Men are hyper-competitive. Some say competition is the overriding male impulse, our foremost fact of life, begun shortly after we emerge from mom’s womb and start competing with dad for her love.
At very least, competition is in men’s genes. Parents who have raised both boy- and girl-children say this, pointing to boys’ rough-housing natures.
Men’s competitiveness shows in our love of playing sports. Some men especially enjoy contact sports where we crash into other guys, stretching our strengths, testing our endurance of pain. Playing sports is who some men are. Certainly some women hero-worship successful sportsmen, a major motivator for guys to succeed on playing fields.
But sports, particularly contact sports, can be serious. Even winners are carried off the field, sometimes concussed, sometimes dead. It’s a gamble certain guys are willing to take: betting life and health on playing a game of football, for instance. But a young man, running on testosterone, sees no gamble, is blind to the risk. A young man sees an adventure and test of strength in an open field with a goal line.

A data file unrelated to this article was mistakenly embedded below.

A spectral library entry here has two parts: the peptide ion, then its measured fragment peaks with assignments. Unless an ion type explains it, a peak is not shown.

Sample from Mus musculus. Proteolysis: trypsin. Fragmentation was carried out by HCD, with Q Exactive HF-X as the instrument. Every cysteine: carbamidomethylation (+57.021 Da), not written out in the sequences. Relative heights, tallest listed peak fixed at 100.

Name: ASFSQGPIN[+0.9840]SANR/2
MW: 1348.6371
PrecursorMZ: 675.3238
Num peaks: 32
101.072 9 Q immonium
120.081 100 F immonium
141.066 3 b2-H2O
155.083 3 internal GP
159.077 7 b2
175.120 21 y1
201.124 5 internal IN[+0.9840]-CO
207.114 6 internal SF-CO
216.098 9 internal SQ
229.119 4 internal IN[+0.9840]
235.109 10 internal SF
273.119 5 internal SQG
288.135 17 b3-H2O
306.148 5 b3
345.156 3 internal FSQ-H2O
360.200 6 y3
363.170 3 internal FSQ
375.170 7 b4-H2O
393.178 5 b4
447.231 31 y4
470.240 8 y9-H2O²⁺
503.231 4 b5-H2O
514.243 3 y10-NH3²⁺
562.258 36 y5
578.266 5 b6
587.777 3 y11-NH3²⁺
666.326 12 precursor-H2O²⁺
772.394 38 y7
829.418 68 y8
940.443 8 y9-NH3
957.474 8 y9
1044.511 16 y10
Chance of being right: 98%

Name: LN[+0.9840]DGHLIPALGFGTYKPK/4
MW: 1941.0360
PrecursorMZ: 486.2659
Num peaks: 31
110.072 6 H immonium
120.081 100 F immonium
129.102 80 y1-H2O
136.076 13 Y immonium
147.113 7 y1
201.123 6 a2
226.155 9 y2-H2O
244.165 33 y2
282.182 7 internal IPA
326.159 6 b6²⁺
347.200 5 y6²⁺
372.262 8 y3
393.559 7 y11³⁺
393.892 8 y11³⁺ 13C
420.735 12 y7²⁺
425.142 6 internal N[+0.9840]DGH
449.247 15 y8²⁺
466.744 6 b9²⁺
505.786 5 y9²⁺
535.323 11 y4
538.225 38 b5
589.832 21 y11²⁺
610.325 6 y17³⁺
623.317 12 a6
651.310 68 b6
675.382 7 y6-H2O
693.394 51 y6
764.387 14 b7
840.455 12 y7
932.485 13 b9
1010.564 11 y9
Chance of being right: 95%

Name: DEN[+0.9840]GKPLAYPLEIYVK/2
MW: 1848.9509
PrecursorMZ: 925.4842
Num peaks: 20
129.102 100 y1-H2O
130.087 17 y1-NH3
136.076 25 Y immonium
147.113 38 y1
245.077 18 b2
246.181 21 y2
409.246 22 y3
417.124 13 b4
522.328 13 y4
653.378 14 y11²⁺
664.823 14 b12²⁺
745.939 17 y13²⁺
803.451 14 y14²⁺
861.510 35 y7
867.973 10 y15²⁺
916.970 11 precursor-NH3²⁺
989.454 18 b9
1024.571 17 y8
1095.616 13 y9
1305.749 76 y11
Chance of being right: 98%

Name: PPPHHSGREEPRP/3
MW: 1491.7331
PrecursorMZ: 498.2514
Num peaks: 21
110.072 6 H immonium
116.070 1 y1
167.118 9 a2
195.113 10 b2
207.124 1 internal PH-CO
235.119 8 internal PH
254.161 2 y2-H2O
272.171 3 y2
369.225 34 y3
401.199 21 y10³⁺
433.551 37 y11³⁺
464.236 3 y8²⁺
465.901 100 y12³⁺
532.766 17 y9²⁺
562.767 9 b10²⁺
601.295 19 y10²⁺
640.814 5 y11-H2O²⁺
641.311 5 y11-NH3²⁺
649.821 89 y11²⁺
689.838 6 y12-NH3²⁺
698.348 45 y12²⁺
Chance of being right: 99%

We’ll be publishing three stories in the next few days about guys and sports. The first is by Joel Peckham, a guy who has lived football and now, luckily for us, writes about it. His story, “Phys-ed,” is about that sport, but it is also a meditation on the boy-to-man journey. Every one of this book’s beta-readers, all women, called this story one of their favorites in the book.
Importantly, I believe that every mother with a young son should read “Phys-ed.” Call it a mother’s duty, a mother’s rite of passage.
Be prepared for a view to a basketball game by in “One on One” by Bill Harley; and a profound, mano-a-mano discussion about the Bruins, Boston’s ice hockey team, in “The Conversations of Men,” by Paul Hostovsky, a conversation that takes place … well, that’s the play, and I wouldn’t want to give it away.